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DEAR ABBY: This letter is in response to "Sad in California," who is uncomfortable lying to her elderly mother, who has Alzheimer's, about the fact that her husband died. Your answer was correct.

I am a therapist. Years ago, I was a consultant to nursing homes. Once, I was called in to see a woman in the middle stages of Alzheimer's who had adjusted well to the nursing home. Suddenly, however, she had become depressed and began having daily crying jags. I went in to speak to the woman, and the first thing she asked me was, "Is my husband coming to see me today?" (Her husband had been dead 20 years.)

Upon checking with staff, I found that in the past, staff working with her had always answered, "Yes, I believe he will be in later." Recently, however, a new supervisor had been hired who did not approve of lying, so she made staff start telling the woman each time she asked that her husband was dead. Naturally, each time she heard it, she became upset, believing he had died just that day and she was hearing it for the first time.

Fortunately, the supervisor was open to suggestions, and everyone went back to saying the husband would be in "later." It made the woman happy each time she heard it, and she lived the rest of her days believing her husband was just running a little late. -- PAULA C., WOOSTER, OHIO

DEAR PAULA: Your anecdote makes sense to me. One of the frustrations of writing this column is that I can't print more of the terrific letters I receive on a subject. I received a bushel regarding the letter you referenced. Read on:

DEAR ABBY: I'm a social worker. After 25 years in the field, I have found that everyone needs to be told of deaths -- but they need to be told only once. Someone with short-term memory problems does not need to be reminded every time they ask, as it is painful. But everyone deserves the dignity of grieving for a loved one at least one time. Death is a part of life, as so many of our elders with dementia understand. -- SUSAN IN DULUTH, MINN.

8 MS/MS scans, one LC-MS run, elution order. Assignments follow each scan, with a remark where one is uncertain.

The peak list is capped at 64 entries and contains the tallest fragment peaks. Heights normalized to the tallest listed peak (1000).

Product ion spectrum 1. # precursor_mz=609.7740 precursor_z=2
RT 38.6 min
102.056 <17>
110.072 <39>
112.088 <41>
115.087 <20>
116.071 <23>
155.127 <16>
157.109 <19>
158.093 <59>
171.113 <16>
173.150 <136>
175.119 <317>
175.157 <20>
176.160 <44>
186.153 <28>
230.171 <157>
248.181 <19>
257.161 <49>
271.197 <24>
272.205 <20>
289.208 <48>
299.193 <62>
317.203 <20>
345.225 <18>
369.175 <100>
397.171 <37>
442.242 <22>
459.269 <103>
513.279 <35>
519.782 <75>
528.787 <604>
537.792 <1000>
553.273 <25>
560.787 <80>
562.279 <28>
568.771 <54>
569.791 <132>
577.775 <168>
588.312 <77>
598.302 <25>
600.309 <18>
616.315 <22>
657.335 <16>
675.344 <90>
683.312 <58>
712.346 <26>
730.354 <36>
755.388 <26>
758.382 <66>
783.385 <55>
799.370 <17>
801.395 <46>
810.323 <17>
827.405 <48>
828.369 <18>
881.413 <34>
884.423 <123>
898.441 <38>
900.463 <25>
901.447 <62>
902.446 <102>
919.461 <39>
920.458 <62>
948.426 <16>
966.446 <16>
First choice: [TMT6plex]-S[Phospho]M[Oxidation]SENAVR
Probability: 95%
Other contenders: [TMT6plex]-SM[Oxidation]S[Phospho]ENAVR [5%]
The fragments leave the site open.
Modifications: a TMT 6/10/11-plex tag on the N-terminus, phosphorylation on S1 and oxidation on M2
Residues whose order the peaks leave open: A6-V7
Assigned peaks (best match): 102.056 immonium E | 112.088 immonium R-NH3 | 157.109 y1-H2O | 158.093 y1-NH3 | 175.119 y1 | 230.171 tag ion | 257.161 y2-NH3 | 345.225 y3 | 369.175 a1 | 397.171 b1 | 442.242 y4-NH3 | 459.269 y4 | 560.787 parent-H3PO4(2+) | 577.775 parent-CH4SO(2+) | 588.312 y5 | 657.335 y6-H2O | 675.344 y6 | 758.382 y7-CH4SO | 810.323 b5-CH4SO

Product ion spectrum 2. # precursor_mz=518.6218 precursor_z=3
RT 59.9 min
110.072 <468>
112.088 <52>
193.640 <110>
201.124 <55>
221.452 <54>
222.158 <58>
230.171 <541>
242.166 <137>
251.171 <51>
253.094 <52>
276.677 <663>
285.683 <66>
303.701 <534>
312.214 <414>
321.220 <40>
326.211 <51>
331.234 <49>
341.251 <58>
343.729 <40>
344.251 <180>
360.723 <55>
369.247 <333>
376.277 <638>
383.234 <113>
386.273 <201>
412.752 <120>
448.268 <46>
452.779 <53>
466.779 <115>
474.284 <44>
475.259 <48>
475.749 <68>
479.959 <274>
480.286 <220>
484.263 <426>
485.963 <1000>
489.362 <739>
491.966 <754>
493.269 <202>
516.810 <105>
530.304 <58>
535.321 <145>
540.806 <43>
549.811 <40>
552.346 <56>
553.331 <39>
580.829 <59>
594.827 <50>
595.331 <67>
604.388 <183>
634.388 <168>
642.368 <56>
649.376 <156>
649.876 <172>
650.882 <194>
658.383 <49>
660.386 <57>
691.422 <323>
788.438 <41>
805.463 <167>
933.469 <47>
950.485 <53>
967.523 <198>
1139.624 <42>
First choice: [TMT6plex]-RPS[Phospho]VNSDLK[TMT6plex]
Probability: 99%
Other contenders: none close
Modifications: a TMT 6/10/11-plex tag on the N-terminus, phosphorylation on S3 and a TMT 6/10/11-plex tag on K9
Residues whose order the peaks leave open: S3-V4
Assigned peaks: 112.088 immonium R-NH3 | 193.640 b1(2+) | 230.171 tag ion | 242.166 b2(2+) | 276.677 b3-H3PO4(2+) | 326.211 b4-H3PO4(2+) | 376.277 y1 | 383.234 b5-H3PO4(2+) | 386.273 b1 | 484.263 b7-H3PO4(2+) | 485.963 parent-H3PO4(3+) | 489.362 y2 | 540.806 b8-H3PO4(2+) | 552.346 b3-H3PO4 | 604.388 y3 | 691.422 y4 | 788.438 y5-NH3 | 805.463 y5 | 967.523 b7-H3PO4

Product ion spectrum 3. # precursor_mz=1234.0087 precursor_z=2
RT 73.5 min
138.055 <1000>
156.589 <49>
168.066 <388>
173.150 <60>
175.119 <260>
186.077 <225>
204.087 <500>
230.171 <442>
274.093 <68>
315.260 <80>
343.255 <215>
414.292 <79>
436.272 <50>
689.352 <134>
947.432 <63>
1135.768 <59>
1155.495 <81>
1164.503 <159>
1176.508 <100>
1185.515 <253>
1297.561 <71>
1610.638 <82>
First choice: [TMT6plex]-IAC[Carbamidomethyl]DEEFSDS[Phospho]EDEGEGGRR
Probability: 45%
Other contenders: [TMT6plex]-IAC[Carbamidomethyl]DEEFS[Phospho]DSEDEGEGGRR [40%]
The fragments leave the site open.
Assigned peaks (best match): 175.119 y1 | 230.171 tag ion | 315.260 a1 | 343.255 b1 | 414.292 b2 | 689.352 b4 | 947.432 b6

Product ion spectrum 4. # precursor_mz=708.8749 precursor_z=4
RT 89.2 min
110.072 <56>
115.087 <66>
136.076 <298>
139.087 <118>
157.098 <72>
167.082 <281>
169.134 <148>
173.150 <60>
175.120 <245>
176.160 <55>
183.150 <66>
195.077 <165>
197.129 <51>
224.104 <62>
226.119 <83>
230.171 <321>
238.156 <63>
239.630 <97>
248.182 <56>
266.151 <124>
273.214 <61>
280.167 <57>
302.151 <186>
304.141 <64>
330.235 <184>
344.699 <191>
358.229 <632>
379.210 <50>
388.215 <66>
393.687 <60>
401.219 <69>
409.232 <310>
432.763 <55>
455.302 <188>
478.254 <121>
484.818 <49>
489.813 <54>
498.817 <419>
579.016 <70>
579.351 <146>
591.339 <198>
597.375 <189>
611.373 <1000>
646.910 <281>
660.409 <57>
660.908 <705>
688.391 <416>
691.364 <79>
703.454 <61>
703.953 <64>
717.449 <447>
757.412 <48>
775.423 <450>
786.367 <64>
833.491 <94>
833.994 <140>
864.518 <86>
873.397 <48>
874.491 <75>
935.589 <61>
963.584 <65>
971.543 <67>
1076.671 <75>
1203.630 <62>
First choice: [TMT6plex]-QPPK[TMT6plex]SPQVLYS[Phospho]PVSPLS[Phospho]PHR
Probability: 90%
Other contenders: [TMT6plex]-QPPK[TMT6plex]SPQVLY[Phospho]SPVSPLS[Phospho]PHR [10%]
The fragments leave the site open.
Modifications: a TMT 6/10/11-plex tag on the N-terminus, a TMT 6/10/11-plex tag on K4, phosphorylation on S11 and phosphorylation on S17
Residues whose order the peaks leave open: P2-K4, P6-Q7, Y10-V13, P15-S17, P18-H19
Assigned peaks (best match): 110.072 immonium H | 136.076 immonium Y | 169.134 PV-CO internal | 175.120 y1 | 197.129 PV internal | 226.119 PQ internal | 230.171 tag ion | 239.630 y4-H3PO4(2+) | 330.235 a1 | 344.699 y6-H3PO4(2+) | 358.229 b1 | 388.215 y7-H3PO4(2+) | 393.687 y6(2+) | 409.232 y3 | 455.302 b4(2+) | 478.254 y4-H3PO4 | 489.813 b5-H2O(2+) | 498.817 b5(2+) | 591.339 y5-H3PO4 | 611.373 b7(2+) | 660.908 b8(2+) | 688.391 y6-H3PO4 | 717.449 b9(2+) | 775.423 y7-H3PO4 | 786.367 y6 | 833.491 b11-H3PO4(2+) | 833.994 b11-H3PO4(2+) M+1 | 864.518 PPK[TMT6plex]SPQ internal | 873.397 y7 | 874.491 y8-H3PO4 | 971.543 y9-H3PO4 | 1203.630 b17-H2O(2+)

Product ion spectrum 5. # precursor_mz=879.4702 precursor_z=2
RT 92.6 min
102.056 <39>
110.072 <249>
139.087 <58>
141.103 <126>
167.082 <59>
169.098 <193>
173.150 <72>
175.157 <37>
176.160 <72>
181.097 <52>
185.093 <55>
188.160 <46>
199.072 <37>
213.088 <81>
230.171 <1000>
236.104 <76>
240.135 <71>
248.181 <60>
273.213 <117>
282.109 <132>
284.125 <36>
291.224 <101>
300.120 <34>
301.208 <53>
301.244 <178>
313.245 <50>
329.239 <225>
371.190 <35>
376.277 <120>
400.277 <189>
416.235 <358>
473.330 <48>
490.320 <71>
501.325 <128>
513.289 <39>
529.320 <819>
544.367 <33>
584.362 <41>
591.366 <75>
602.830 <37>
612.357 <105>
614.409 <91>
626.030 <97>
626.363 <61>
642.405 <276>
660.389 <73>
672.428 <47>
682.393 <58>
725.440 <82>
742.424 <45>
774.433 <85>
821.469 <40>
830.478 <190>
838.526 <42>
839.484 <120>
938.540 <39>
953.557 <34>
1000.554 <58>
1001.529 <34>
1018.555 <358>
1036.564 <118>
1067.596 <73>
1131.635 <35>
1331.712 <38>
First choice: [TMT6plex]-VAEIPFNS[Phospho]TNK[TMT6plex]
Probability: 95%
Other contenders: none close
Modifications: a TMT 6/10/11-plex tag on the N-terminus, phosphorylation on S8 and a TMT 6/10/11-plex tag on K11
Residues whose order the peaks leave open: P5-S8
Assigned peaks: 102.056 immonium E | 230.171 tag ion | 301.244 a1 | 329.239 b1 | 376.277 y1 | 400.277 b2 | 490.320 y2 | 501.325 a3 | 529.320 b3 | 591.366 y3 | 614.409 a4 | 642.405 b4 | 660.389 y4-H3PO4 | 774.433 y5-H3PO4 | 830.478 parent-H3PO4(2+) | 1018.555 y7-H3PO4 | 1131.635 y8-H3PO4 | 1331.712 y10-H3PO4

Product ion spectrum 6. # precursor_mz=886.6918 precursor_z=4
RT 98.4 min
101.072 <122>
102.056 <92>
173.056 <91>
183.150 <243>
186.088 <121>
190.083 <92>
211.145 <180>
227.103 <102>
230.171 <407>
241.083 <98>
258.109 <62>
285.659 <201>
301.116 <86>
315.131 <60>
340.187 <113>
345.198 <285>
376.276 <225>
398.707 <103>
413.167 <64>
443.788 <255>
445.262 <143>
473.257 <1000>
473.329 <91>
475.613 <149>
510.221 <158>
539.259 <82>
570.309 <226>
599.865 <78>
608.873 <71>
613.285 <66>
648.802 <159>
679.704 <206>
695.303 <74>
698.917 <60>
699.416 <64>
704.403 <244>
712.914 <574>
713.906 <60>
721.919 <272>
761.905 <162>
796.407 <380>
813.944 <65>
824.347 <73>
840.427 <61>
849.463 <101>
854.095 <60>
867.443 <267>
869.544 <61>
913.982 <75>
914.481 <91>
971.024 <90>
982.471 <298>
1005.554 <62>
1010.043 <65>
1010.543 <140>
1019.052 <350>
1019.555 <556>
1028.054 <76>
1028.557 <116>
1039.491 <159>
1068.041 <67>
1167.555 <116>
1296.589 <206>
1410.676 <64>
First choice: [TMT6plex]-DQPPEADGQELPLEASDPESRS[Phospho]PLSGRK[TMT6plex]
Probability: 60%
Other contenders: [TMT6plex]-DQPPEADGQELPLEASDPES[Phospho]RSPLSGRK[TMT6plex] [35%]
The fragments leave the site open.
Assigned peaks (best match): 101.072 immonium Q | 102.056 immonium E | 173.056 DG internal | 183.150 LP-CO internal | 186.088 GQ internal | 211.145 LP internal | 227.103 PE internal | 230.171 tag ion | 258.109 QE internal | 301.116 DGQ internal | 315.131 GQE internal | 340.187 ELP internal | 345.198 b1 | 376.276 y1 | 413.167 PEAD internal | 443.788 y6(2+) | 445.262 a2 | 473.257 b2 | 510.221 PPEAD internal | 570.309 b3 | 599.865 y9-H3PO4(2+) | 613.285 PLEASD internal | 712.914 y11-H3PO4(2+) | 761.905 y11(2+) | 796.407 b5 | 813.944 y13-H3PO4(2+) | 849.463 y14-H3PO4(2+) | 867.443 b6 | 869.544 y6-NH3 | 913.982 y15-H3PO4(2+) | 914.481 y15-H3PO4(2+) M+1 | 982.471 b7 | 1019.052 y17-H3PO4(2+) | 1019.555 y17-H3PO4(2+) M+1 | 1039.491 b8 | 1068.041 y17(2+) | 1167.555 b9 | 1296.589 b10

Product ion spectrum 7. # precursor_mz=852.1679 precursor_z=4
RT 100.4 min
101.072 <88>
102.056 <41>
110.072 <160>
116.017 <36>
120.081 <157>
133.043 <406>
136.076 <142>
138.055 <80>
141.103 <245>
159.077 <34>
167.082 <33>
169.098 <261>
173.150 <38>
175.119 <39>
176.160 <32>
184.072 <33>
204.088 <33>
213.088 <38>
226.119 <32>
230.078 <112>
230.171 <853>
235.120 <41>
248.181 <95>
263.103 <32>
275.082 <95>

DEAR ABBY: I worked in an Alzheimer's unit for two years before going to nursing school. There is nothing sadder than having to tell someone as many as 10 times a day that they lost someone they love. Each time, they are hearing it for the first time. They are never able to progress in the grieving process, and there is never any closure for them. There's no good answer to that question, but yours is the best solution. -- JENNIFER IN RALEIGH, N.C.

DEAR ABBY: Ten years ago, I worked at a care facility. We had one very active man with Alzheimer's. His ex-wife died suddenly (he thought they were still married). The Social Service workers and his family decided to tell him. Then they found out they had to KEEP telling him, often 12 or more times a day! It was a nightmare for him, his family and the staff, and it lasted for several months -- until his meds were adjusted and he calmed down. I wouldn't wish that on my worst enemy. "Ignorance is bliss" is darned smart advice in a case like that. -- TRUDY IN CALIFORNIA

DEAR ABBY: When my grandmother died, her younger sister, Rose, was alive, but with Alzheimer's. I sat behind Aunt Rose at the graveside. After a while, she asked whose funeral it was. I told her Ethel had died, and she started to cry. A little while later, she asked again whose funeral it was.

When we went back to Mom and Dad's after the funeral, Aunt Rose said it was "such a nice party." She asked where Ethel was. We told her that Ethel couldn't come -- and Aunt Rose had a wonderful time. Enough said? -- JOAN IN SAN FRANCISCO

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